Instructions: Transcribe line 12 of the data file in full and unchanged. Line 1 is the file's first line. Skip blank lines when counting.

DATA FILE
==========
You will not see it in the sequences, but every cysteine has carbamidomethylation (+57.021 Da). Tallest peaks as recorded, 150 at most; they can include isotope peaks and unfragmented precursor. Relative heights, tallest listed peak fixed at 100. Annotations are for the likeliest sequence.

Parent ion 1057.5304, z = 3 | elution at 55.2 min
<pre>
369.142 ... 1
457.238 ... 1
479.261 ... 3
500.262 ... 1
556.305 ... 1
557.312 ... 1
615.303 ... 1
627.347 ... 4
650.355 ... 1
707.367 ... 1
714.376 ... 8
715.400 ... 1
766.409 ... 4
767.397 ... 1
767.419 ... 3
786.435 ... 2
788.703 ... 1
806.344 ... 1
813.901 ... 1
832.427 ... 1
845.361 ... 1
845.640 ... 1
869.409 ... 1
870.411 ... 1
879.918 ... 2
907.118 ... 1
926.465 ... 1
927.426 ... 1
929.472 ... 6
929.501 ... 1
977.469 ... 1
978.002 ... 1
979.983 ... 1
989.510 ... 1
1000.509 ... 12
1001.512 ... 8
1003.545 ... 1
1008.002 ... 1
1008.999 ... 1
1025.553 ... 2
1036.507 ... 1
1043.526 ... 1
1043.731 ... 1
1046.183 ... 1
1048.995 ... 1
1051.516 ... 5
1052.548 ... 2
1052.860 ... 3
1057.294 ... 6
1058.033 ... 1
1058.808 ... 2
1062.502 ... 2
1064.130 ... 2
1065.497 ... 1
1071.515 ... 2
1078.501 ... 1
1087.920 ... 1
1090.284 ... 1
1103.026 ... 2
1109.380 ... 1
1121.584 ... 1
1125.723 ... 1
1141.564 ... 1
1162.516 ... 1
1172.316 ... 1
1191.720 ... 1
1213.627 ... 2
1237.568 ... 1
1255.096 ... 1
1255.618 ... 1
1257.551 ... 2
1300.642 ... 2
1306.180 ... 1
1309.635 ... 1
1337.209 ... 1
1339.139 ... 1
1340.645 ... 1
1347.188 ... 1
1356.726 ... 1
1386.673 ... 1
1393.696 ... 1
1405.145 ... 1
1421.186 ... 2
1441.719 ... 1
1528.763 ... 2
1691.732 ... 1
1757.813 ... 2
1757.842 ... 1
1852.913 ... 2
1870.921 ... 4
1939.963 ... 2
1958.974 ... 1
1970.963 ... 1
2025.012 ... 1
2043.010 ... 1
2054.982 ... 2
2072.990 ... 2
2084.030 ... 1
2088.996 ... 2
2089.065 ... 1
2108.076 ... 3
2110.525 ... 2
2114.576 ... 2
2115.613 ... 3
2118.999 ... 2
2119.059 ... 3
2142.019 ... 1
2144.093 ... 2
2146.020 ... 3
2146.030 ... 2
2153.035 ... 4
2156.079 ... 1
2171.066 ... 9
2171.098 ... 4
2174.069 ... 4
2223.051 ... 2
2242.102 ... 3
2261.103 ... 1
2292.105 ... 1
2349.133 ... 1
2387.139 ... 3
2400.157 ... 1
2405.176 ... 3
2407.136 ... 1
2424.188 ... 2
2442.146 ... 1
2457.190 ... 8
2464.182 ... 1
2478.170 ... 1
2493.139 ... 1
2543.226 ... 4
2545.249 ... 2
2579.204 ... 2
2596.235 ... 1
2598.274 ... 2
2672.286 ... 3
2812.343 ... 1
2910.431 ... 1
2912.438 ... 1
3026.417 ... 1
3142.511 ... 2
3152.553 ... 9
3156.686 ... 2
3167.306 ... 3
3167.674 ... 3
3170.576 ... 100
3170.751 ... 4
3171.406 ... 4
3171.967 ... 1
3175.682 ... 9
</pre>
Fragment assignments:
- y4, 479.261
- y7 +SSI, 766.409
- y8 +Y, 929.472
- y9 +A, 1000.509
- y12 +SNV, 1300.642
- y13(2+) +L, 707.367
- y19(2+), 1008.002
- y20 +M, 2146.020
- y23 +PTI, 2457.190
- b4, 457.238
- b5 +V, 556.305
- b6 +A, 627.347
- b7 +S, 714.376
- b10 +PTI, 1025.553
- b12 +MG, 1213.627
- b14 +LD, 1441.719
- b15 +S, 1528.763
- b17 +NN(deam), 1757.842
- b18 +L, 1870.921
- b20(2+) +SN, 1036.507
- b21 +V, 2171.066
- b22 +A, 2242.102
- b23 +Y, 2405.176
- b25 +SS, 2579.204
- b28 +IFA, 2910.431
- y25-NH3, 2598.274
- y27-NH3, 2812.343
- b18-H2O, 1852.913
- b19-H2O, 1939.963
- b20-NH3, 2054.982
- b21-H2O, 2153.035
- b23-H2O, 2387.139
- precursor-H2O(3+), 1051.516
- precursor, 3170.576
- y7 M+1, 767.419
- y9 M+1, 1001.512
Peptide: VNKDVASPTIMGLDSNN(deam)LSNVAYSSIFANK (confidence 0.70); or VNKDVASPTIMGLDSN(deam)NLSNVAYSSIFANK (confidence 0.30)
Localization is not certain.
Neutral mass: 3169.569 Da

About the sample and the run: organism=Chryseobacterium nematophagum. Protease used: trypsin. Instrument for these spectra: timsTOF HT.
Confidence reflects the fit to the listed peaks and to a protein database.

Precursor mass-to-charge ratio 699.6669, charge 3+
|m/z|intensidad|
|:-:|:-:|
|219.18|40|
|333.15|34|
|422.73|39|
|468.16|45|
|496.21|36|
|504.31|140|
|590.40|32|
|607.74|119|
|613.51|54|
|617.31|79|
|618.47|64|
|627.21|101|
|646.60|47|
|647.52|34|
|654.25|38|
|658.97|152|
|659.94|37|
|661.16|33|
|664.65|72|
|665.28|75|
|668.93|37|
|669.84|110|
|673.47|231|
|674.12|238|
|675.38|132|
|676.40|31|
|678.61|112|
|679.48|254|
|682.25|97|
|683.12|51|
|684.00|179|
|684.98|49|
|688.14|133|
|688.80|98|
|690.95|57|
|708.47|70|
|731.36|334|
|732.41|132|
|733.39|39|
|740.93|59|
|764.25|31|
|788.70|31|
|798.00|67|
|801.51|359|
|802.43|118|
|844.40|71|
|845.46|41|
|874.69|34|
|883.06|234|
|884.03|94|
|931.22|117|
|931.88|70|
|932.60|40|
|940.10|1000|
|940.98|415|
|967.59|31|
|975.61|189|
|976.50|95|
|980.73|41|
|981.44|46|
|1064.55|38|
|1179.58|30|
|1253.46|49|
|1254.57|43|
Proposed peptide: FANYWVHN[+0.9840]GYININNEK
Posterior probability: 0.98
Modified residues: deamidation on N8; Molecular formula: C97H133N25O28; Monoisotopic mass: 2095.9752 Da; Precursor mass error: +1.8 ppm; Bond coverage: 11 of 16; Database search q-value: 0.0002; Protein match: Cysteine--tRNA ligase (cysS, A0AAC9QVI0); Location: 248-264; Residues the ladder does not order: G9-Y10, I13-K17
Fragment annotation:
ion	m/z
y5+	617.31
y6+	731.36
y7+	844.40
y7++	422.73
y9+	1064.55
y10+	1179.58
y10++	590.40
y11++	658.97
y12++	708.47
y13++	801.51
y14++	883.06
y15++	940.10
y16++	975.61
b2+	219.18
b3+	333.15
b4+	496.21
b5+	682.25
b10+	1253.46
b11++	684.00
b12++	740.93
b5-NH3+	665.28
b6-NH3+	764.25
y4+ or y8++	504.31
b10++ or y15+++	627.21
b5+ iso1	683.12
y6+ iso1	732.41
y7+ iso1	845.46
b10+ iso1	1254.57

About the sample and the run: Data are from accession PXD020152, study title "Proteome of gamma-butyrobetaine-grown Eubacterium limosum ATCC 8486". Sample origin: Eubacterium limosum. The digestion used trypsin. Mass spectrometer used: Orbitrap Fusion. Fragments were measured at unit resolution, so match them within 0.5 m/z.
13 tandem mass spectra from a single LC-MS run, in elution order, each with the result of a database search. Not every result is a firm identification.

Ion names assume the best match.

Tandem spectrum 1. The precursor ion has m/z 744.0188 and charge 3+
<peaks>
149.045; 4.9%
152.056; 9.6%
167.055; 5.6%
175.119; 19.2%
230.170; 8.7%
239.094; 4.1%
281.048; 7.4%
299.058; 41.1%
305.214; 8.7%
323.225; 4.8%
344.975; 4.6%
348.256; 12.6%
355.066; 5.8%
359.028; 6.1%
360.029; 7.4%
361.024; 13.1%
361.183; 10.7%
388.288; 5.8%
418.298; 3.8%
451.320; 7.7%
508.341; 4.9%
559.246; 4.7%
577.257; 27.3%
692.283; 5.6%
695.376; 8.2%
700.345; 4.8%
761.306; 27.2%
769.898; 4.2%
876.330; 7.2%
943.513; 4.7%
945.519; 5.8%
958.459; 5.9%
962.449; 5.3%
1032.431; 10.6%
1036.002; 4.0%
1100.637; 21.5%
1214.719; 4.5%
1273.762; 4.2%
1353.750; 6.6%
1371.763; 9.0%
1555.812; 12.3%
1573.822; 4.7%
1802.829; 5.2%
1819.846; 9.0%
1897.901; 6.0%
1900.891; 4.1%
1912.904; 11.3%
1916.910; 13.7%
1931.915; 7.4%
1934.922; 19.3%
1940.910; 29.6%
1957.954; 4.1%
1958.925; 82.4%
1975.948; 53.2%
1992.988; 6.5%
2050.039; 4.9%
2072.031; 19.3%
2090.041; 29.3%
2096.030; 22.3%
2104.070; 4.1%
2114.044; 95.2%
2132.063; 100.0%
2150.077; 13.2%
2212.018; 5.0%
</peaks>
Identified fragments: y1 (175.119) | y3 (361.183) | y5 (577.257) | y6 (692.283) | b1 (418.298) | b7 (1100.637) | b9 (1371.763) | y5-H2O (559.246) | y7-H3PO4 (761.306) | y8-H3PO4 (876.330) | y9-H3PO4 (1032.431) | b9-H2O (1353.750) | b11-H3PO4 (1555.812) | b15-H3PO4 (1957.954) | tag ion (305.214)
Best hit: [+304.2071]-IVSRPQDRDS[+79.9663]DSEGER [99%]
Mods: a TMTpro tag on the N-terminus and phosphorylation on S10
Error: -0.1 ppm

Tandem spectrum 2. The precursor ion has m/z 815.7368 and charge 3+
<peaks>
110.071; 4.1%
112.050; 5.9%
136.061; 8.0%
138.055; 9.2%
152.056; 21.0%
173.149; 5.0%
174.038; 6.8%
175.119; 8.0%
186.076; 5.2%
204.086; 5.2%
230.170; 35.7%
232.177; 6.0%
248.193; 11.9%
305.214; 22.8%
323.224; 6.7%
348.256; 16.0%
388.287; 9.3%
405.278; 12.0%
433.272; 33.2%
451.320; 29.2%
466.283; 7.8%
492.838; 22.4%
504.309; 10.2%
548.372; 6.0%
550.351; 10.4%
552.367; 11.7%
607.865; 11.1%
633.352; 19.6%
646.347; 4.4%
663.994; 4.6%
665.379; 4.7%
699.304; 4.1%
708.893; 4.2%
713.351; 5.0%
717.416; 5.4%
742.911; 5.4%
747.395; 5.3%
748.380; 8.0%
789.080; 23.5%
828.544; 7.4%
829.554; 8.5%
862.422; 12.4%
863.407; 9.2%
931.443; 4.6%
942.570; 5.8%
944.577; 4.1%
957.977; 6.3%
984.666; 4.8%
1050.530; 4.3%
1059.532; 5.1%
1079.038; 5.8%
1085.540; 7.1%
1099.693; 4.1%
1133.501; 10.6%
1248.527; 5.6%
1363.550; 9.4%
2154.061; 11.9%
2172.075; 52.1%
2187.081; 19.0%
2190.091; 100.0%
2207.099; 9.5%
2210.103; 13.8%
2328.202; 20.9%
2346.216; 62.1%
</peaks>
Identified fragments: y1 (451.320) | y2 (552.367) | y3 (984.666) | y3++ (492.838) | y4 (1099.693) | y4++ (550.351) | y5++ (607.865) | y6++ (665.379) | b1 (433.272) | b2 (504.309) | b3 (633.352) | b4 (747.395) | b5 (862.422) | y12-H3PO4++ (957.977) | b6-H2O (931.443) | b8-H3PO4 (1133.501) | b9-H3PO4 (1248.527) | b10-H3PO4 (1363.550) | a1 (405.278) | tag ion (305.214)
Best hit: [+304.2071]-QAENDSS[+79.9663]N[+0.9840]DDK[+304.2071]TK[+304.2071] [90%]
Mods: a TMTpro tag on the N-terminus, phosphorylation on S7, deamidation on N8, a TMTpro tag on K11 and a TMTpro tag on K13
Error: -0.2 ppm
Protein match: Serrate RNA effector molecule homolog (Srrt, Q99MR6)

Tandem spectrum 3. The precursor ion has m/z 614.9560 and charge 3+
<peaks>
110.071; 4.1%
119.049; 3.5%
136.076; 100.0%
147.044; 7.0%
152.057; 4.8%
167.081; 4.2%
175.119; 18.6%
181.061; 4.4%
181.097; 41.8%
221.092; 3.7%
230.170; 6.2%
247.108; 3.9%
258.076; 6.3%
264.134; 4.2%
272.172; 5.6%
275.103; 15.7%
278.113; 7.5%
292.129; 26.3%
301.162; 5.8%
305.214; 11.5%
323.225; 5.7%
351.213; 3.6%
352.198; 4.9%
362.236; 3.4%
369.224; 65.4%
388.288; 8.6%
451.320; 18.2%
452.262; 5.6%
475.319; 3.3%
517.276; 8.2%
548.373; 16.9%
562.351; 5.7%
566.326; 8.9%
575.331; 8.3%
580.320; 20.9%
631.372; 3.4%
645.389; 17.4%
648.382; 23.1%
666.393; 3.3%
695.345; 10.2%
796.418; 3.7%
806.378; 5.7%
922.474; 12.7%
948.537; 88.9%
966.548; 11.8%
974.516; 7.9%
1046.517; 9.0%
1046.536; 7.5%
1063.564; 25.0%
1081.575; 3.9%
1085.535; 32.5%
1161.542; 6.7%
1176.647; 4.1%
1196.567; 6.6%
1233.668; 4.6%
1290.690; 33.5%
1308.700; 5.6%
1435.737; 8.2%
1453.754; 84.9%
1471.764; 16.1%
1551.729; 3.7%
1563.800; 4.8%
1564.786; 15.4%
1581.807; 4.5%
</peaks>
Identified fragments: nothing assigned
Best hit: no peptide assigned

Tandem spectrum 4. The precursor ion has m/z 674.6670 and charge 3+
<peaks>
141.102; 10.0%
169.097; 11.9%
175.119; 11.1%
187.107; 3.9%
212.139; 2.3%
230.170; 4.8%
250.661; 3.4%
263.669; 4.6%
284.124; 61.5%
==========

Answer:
650.355 ... 1